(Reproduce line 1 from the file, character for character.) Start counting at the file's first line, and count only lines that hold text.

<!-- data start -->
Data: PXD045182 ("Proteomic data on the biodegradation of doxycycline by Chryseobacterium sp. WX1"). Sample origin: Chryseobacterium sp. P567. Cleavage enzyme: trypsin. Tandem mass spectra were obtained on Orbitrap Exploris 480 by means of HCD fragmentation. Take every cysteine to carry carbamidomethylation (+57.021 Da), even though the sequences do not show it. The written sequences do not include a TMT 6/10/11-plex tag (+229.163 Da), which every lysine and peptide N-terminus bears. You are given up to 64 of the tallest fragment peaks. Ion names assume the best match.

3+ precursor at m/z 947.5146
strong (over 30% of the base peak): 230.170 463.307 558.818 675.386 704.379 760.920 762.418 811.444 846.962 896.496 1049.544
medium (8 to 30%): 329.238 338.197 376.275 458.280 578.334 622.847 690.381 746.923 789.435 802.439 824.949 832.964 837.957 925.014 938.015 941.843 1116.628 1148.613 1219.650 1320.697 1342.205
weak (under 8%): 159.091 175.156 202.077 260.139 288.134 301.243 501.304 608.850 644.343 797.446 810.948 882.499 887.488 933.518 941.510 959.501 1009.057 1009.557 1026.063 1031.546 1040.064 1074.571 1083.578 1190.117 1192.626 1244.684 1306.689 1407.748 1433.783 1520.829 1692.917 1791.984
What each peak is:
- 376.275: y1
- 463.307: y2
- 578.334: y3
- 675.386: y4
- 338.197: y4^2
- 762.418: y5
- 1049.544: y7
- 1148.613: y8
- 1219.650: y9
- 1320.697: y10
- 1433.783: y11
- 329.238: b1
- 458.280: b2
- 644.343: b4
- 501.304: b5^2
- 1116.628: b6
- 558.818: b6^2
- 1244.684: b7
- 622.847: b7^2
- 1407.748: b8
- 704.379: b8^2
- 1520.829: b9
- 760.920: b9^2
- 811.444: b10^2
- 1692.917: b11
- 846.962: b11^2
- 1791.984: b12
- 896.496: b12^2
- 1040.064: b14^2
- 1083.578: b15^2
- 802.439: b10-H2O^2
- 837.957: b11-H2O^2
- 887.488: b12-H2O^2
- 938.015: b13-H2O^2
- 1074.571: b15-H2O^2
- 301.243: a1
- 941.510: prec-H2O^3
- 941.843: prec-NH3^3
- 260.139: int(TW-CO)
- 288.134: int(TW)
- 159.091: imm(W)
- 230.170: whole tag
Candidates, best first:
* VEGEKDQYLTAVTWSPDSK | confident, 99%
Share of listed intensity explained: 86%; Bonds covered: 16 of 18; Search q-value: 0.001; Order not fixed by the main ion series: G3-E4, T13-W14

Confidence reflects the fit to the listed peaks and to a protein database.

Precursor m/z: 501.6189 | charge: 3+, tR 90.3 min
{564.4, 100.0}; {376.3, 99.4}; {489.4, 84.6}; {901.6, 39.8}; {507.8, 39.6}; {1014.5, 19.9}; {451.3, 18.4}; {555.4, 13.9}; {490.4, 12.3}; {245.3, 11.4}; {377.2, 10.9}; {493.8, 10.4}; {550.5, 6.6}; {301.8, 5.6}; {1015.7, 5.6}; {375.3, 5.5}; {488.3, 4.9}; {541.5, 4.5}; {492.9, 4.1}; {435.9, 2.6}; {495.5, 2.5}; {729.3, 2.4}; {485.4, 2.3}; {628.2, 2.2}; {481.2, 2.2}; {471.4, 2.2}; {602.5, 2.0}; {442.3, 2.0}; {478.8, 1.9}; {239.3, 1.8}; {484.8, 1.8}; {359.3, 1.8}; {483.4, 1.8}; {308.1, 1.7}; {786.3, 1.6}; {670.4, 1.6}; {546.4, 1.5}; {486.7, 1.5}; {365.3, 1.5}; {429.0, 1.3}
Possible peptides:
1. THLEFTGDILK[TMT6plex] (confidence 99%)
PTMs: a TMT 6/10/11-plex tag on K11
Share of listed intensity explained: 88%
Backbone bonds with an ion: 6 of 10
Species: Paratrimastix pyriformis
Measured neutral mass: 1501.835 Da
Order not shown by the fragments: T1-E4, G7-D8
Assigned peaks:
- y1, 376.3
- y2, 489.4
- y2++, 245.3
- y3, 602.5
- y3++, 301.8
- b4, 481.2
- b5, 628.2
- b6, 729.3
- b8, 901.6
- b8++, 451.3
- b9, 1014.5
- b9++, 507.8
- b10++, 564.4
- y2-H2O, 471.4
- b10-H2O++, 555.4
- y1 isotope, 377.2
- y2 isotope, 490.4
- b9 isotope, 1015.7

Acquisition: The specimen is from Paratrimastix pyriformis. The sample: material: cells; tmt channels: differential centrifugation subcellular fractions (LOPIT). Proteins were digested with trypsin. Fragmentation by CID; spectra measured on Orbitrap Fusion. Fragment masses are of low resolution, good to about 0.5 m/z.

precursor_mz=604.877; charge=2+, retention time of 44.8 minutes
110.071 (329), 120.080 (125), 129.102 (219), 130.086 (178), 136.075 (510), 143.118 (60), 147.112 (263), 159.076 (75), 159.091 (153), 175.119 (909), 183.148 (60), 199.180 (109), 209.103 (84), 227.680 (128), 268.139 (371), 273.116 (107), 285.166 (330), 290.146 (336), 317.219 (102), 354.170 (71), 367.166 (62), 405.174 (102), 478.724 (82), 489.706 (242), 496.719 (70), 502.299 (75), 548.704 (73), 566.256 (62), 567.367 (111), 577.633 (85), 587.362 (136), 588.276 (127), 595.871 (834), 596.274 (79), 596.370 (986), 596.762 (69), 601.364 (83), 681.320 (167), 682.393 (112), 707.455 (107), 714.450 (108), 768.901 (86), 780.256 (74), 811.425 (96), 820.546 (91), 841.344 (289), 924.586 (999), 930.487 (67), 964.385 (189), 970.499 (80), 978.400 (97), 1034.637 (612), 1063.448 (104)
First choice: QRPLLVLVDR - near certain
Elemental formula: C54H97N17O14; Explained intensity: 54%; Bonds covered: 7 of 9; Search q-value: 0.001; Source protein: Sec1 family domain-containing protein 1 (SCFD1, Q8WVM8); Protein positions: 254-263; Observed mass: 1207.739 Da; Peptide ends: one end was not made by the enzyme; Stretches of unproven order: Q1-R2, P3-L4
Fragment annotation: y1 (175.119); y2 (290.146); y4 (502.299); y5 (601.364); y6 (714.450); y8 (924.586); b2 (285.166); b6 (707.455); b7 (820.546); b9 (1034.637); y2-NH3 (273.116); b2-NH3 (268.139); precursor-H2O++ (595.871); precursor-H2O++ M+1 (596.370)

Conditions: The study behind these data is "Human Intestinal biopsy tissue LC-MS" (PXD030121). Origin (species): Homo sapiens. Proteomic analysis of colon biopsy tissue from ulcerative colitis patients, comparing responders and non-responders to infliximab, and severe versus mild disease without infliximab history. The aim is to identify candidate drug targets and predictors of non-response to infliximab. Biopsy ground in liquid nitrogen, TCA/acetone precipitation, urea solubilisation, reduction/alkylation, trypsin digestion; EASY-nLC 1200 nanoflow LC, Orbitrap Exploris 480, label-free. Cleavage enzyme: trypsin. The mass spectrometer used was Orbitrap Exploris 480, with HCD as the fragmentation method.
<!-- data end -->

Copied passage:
Data: PXD045182 ("Proteomic data on the biodegradation of doxycycline by Chryseobacterium sp. WX1"). Sample origin: Chryseobacterium sp. P567. Cleavage enzyme: trypsin. Tandem mass spectra were obtained on Orbitrap Exploris 480 by means of HCD fragmentation. Take every cysteine to carry carbamidomethylation (+57.021 Da), even though the sequences do not show it. The written sequences do not include a TMT 6/10/11-plex tag (+229.163 Da), which every lysine and peptide N-terminus bears. You are given up to 64 of the tallest fragment peaks. Ion names assume the best match.